Muhammadu Sanusi, the former emir of Kano, has stated that producing children and marrying women without caring for them is against Islam.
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The former governor of the Central Bank of Nigeria (CBN), said there is a need to enforce strict family planning laws in the country.
Speaking on Wednesday at the ongoing Ehingbetti Economic Summit, Sanusi said the government cannot keep up with the pace of improving social infrastructure if people keep giving birth to children they cannot feed and educate.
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“The idea that people can marry any number of wives they want without any kind of regulation to produce the number of children they can produce without being able to feed them and educate them is something that basically is completely antithetical even to Islamic law”, he said.
“I don’t know why but there is a mindset against implementing the appropriate regulations in Islam which is that you do not build families you cannot maintain and you cannot abandon this responsibility.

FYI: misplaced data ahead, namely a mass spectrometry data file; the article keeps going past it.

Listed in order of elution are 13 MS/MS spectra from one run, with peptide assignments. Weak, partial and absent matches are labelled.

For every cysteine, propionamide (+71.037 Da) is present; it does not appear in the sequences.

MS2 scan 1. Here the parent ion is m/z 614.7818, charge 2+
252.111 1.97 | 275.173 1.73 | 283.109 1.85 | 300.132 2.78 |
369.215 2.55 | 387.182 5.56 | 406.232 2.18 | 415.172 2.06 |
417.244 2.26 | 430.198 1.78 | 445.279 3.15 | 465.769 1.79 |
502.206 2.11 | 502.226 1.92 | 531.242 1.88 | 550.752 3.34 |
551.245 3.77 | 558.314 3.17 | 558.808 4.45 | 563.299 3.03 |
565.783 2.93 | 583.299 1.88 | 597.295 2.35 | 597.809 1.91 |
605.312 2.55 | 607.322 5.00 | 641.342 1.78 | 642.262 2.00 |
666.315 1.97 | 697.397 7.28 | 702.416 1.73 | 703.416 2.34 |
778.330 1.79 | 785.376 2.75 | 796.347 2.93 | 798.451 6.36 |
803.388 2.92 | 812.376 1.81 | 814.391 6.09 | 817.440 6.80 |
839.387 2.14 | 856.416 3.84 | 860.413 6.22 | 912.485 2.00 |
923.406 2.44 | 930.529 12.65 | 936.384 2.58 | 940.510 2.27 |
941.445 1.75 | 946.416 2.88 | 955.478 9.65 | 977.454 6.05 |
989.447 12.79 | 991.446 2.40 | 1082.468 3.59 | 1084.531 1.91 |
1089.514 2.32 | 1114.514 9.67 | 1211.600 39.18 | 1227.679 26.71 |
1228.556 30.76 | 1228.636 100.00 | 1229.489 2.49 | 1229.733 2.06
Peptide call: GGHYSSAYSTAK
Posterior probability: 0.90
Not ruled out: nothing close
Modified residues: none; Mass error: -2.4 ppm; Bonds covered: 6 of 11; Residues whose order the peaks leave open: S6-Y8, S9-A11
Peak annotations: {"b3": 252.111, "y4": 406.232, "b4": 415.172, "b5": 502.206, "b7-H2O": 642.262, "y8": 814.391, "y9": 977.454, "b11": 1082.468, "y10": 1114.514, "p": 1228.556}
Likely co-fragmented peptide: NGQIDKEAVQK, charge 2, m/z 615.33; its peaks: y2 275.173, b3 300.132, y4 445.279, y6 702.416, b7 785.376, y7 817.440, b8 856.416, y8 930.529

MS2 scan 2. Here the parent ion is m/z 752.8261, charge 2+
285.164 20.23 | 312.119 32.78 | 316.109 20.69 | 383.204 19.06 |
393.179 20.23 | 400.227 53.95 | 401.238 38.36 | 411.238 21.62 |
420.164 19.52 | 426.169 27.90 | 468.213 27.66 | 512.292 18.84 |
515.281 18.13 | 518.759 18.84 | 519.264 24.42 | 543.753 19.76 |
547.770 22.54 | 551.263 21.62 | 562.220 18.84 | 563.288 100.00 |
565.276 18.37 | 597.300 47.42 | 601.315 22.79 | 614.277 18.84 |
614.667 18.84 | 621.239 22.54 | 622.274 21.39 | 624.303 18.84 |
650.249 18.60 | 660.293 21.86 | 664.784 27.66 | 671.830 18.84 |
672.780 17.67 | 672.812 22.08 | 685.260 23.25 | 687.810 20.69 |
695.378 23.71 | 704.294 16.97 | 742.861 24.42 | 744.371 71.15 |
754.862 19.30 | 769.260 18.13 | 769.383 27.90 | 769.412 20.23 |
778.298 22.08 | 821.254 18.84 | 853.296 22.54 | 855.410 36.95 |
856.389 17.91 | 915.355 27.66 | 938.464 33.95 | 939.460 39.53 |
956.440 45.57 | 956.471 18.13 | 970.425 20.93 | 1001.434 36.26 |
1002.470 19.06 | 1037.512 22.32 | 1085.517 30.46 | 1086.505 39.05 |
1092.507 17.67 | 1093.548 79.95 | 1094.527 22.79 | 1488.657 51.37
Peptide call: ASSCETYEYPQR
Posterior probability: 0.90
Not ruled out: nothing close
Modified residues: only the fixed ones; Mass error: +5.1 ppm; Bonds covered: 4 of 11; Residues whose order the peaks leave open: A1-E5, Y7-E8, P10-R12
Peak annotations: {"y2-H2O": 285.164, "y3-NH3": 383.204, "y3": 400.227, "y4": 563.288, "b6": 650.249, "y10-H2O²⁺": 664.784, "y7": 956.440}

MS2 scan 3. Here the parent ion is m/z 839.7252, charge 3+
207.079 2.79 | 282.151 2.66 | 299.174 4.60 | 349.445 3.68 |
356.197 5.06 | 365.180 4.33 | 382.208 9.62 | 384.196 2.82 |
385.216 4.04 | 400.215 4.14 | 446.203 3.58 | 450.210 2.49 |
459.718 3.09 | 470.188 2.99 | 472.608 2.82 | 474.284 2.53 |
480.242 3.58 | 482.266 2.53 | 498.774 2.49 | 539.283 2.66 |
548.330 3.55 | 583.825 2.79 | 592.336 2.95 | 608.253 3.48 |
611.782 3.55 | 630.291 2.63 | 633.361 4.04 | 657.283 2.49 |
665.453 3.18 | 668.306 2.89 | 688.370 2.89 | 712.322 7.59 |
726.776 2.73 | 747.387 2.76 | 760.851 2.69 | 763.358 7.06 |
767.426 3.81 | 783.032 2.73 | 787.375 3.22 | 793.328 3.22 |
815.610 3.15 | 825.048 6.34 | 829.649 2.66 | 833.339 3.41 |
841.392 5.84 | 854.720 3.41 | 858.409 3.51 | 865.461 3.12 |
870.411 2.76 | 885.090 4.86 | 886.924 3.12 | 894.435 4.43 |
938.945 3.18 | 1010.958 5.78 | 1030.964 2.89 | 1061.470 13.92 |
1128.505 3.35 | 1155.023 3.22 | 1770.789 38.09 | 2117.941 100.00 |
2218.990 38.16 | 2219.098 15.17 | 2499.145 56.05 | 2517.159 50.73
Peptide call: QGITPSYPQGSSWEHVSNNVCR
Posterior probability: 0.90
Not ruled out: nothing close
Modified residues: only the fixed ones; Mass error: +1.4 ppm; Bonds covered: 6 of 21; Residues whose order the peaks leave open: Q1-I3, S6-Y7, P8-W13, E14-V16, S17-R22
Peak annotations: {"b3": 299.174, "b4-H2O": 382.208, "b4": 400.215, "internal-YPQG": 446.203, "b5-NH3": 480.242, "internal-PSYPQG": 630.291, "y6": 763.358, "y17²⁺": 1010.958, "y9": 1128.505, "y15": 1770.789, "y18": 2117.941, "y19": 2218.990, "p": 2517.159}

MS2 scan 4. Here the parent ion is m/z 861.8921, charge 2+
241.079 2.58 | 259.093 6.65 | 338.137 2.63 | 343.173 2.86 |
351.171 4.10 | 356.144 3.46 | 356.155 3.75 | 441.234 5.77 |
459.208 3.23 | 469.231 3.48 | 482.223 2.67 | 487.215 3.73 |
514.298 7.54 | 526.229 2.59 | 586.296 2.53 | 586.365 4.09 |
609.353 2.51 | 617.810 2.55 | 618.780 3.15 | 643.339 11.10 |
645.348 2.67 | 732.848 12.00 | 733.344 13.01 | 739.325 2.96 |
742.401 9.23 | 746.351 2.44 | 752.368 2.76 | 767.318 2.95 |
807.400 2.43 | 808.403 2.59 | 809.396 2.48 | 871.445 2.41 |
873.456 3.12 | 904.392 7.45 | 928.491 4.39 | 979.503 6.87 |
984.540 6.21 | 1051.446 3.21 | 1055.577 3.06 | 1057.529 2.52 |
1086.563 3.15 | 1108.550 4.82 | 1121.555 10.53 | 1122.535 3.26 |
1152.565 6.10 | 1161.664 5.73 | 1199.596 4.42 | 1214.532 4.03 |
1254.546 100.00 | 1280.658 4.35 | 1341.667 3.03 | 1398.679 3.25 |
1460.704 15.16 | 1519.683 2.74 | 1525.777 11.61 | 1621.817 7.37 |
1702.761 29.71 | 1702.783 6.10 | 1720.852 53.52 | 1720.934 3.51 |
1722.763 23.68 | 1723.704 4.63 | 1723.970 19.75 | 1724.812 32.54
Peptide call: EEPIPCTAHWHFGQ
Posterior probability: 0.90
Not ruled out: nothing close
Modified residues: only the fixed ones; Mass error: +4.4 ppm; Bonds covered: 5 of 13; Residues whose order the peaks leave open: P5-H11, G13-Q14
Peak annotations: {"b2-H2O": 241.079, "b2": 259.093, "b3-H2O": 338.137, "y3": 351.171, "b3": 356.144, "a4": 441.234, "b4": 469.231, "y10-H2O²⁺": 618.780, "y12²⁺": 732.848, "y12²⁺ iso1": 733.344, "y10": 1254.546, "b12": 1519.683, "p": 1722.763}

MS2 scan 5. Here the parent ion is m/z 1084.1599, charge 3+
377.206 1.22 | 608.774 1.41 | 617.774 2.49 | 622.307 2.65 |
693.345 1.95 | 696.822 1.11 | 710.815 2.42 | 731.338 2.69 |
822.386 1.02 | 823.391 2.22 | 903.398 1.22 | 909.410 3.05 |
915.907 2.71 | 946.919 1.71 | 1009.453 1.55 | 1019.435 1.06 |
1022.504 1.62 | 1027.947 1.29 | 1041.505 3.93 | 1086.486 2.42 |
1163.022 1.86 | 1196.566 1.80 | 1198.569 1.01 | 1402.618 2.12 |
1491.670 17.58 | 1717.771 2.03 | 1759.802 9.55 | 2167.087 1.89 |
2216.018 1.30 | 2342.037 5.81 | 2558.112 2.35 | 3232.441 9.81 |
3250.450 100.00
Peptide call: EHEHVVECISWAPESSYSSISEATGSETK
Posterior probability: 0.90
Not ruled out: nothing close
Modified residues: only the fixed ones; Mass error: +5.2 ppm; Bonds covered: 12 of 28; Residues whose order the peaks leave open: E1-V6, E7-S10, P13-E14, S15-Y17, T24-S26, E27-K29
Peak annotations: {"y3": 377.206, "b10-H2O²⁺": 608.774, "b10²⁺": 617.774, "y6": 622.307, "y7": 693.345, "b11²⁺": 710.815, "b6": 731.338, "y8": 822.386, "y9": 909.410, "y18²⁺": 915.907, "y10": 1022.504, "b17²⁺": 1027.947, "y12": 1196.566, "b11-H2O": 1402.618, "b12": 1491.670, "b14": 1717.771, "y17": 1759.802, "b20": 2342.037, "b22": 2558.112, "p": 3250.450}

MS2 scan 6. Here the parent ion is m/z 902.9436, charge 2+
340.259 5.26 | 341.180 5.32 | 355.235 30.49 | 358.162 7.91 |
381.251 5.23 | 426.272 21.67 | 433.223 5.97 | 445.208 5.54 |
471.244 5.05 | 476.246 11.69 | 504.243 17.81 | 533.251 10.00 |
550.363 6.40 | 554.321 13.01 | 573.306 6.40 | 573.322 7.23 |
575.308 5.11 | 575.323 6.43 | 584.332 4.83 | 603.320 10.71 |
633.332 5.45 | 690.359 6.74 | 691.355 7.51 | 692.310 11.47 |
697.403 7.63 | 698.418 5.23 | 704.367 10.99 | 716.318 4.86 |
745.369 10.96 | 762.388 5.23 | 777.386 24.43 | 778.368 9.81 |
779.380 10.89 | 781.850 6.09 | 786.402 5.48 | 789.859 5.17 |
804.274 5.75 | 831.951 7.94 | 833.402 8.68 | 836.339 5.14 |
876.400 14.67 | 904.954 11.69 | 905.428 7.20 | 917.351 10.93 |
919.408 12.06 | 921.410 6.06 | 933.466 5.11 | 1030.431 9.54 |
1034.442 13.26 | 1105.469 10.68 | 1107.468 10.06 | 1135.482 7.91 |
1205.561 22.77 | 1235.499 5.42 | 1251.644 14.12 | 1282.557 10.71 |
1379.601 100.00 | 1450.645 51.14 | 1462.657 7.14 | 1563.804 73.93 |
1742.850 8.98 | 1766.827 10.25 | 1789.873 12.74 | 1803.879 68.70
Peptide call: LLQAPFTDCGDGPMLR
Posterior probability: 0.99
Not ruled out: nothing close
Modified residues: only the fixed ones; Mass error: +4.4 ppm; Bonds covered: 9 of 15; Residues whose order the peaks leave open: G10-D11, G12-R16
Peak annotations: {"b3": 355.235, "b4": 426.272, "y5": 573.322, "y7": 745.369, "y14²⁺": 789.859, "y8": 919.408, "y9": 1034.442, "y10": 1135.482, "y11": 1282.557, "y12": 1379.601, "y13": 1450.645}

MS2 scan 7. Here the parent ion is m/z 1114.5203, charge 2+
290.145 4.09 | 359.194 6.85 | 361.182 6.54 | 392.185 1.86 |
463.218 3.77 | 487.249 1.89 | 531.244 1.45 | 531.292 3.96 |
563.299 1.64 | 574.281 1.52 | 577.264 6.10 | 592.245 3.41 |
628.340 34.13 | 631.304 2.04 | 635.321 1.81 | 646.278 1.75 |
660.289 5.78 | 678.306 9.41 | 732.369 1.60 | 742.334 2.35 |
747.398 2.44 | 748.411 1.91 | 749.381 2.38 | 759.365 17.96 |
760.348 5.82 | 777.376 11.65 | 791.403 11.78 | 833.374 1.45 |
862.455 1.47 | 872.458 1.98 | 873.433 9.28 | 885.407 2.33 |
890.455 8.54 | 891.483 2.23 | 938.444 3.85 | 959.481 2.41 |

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“We can continue preaching and we can tell the government to spend more money on education but if people are going to produce 20, 30 children without being able to educate them, I maintain that the government cannot keep up with that pace.
“Beyond spending money and beyond the budget, the idea of education awareness, regulation and the mindset of people would need to be addressed”.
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Sanusi urged Nigerians to understand that the family structure, child spacing, family planning and child rights are social issues that need to be addressed because they are critical to human capital outcomes.
He also urged the Federal Government to look into raising awareness on child nutrition beyond the current school feeding programme.
“One thing we need to look at is that sometimes by the time these children get to school, it is too late. We’ve got to think of nutrition before they get to school and that is extremely important for that programme to be expanded to deal with that.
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“Very often at that level, it is not so much spending money on providing food as so much as investing in education and awareness, engagement through antenatal care, through conversations for people to understand what exactly what they need to do to give their children,” he added.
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